“I saw on stage three proud American women who love America even if they don’t always agree with what everyone in America has to say, or the decisions it’s leaders make in our names.”
In 2003 the lead vocalist of the Dixie Chicks, Natalie Maines, expressed her opinion of President George W. Bush’s decision to invade Iraq by declaring, “We don’t want this war, this violence, and we’re ashamed that the President of the United States is from Texas”.
The crowd in Great Britain roared its approval.
In America, the reaction was decidedly different.
Conservative talk radio, country music stations and anybody else who had an opinion opposed to what Maines had said took to their respective platforms to denounce her and her bandmates.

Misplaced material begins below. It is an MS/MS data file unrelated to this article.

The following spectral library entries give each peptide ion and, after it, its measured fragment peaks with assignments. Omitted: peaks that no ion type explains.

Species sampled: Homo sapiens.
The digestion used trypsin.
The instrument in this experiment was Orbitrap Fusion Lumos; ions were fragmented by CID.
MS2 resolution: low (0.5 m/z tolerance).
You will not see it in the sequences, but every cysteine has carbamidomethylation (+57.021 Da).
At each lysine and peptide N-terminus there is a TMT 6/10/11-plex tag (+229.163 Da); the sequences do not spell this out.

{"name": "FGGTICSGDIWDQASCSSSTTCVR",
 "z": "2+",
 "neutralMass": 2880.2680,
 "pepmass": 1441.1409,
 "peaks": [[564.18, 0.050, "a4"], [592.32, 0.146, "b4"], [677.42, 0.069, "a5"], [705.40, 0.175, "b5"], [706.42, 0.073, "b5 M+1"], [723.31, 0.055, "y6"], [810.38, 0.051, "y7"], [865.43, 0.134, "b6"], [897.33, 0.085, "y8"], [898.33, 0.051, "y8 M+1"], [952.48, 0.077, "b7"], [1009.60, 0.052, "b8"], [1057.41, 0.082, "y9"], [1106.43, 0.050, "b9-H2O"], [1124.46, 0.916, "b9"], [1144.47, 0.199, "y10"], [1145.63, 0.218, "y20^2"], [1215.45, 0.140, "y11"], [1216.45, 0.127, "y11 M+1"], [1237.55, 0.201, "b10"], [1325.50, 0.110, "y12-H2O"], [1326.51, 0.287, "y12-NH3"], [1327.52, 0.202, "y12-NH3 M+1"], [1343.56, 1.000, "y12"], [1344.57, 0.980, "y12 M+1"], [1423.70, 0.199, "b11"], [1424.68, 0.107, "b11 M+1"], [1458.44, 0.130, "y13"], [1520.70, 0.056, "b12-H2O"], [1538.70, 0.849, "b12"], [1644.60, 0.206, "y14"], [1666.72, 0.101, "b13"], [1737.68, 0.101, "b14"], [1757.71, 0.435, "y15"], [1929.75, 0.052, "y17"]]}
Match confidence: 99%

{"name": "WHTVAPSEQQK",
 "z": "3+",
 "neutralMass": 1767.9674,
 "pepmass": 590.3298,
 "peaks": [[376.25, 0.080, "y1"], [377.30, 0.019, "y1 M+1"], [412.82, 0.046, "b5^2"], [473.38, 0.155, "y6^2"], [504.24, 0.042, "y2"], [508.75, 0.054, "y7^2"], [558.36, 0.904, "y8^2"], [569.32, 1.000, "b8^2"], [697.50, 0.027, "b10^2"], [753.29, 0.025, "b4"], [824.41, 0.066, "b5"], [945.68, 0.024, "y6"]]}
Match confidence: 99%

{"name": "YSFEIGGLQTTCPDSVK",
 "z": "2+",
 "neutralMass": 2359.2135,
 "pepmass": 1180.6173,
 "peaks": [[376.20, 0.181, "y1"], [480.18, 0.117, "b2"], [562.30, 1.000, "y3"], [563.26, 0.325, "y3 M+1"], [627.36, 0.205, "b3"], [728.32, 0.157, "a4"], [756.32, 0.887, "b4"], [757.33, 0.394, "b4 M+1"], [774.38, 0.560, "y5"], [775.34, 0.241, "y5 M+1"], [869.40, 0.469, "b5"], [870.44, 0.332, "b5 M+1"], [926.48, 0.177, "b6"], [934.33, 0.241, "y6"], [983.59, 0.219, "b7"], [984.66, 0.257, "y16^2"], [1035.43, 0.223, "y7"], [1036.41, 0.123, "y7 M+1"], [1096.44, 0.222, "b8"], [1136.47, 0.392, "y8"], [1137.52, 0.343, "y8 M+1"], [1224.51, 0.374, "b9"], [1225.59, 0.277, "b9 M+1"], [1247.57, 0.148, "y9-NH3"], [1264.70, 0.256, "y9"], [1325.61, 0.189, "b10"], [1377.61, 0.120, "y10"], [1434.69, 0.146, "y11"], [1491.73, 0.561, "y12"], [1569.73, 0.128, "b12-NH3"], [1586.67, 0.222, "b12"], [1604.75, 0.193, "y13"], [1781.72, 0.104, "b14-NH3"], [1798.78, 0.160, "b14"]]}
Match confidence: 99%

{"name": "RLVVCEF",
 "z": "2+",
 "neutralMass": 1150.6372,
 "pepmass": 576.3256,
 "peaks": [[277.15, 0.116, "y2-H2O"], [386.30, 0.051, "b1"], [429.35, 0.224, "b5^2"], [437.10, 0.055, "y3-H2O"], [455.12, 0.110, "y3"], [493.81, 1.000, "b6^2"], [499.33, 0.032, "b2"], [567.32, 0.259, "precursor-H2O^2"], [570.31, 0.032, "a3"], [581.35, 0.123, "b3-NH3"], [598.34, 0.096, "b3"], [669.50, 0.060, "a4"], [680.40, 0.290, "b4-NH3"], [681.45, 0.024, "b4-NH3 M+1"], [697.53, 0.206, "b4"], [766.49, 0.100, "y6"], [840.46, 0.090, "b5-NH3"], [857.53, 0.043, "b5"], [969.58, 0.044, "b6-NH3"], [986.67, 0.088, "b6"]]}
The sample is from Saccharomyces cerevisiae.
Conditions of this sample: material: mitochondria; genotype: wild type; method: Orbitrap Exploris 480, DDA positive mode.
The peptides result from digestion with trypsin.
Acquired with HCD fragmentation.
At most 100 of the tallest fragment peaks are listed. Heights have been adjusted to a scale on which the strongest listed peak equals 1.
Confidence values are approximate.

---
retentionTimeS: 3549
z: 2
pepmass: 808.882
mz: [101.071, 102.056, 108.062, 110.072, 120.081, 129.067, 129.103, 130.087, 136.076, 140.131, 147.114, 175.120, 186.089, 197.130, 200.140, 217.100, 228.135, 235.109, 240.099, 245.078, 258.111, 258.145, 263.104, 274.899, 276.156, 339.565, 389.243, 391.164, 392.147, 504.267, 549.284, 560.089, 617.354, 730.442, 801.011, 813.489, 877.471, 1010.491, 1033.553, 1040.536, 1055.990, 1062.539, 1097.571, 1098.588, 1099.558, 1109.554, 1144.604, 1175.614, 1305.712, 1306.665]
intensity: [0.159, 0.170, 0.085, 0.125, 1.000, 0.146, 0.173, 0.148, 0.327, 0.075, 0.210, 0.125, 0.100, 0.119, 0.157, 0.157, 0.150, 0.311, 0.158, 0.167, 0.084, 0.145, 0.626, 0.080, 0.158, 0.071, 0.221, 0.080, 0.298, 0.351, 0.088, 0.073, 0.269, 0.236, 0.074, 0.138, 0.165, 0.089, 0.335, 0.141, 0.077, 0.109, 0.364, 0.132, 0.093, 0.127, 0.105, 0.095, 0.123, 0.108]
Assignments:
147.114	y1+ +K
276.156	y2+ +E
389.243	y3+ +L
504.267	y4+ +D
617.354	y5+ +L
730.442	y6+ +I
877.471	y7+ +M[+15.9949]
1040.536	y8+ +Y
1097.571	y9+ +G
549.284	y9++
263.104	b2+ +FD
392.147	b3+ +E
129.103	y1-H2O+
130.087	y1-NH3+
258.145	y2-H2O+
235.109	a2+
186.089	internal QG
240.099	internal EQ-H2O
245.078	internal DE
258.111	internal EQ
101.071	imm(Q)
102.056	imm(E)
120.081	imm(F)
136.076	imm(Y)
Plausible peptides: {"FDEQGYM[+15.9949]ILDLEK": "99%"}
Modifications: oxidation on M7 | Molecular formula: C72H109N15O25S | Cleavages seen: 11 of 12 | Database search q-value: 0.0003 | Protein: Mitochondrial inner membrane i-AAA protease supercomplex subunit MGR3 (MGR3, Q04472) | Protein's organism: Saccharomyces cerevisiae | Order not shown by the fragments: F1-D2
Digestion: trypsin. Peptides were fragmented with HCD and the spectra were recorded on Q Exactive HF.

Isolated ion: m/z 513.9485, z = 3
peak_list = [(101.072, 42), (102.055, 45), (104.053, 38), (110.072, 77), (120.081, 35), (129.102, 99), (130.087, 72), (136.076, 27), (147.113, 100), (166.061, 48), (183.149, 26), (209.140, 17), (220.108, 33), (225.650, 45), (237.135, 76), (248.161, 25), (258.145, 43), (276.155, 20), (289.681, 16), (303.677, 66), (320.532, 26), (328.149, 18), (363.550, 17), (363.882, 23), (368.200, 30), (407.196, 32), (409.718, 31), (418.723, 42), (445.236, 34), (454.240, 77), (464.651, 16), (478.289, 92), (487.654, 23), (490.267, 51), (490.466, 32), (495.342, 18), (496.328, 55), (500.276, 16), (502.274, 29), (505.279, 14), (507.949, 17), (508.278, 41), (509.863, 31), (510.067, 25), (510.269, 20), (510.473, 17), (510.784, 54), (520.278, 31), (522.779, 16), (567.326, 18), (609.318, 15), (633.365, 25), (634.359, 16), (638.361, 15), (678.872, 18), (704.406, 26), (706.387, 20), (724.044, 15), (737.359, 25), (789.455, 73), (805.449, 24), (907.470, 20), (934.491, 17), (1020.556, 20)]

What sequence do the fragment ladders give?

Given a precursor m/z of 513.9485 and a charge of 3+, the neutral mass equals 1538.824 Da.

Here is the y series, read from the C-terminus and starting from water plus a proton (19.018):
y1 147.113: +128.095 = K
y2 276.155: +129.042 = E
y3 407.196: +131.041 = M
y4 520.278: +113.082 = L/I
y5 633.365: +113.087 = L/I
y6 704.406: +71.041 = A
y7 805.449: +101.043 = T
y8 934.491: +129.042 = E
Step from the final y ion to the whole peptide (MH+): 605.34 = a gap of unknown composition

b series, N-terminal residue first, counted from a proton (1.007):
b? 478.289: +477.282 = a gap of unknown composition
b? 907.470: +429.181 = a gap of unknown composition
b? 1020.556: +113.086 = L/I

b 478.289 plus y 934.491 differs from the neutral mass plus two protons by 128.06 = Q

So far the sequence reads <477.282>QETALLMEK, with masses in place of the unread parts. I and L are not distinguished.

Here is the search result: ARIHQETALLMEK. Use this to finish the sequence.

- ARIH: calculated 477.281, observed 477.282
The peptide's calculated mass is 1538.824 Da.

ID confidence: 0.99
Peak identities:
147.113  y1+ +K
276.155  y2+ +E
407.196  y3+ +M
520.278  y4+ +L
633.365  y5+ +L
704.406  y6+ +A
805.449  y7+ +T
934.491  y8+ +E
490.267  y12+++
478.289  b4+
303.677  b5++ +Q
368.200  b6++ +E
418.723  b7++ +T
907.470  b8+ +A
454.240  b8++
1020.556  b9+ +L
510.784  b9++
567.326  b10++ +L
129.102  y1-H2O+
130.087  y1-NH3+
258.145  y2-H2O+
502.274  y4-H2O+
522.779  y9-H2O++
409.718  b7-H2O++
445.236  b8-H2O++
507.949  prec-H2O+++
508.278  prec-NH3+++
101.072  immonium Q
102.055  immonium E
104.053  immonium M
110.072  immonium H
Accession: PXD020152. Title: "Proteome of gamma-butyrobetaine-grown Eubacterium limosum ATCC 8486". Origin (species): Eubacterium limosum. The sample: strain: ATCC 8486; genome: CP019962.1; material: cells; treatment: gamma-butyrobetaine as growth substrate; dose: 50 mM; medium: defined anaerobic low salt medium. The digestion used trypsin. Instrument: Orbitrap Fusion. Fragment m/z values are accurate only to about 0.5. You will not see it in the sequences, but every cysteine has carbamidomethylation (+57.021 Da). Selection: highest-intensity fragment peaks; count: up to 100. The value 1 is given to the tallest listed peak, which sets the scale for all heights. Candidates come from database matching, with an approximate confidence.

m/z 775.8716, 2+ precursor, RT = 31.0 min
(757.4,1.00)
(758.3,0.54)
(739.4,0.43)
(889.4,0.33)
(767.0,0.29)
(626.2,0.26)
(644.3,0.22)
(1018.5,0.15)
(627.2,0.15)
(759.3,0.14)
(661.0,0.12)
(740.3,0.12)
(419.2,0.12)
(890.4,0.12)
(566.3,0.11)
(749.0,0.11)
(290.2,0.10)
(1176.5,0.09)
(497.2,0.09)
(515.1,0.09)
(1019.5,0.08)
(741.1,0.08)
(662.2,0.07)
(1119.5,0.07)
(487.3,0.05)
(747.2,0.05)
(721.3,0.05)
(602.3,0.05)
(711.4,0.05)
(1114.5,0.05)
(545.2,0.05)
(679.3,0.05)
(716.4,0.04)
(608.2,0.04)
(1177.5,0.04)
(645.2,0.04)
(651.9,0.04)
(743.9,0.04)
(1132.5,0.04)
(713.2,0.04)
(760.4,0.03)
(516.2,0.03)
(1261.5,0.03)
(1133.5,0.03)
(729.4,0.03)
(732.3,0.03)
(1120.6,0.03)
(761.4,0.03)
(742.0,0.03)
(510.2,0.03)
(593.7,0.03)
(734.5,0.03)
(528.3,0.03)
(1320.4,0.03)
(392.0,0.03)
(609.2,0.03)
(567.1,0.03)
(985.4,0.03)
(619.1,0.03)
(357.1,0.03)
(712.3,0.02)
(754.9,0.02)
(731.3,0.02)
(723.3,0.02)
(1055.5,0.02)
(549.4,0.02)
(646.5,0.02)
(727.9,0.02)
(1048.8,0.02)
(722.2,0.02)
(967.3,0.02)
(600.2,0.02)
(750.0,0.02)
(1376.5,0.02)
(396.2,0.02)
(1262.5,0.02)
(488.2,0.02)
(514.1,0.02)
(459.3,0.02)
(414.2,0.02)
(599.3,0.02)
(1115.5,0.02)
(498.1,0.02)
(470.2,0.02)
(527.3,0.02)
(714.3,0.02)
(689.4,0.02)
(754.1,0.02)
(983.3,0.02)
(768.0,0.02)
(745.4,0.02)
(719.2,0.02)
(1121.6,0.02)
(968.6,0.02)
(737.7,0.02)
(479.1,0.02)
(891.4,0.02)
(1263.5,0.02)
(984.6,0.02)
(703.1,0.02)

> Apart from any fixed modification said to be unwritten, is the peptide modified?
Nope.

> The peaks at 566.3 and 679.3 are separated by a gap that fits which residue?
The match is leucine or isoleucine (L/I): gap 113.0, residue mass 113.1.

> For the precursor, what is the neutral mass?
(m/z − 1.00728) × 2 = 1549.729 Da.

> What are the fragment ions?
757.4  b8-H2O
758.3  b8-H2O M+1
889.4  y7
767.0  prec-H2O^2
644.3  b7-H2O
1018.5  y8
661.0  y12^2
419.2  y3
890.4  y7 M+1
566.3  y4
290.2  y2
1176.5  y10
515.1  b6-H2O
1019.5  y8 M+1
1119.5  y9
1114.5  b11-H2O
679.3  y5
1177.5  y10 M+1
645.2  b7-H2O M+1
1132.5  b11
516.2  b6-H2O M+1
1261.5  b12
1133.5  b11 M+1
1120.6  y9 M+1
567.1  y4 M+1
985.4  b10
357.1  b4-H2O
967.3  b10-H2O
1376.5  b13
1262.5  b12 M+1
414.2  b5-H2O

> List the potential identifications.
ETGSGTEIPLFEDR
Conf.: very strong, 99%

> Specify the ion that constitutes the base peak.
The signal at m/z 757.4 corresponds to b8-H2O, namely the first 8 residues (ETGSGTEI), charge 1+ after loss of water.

Their CDs were burned, destroyed and public displays of anger and outrage were everywhere.
While I didn’t personally participate in any of these activities I, too, like many Americans was offended by their decision to denounce our President and his decision in a foreign country.
Today, millions of Americans are debating – denouncing and defending – the decision by San Francisco 49’ers quarterback Colin Kaepernick to refuse to stand during the playing of the United States national anthem.
His reasoning was stated by him this way: “I am not going to stand up to show pride in a flag for a country that oppresses black people and people of color. To me, this is bigger than football and it would be selfish on my part to look the other way. There are bodies in the street and people getting paid leave and getting away with murder.”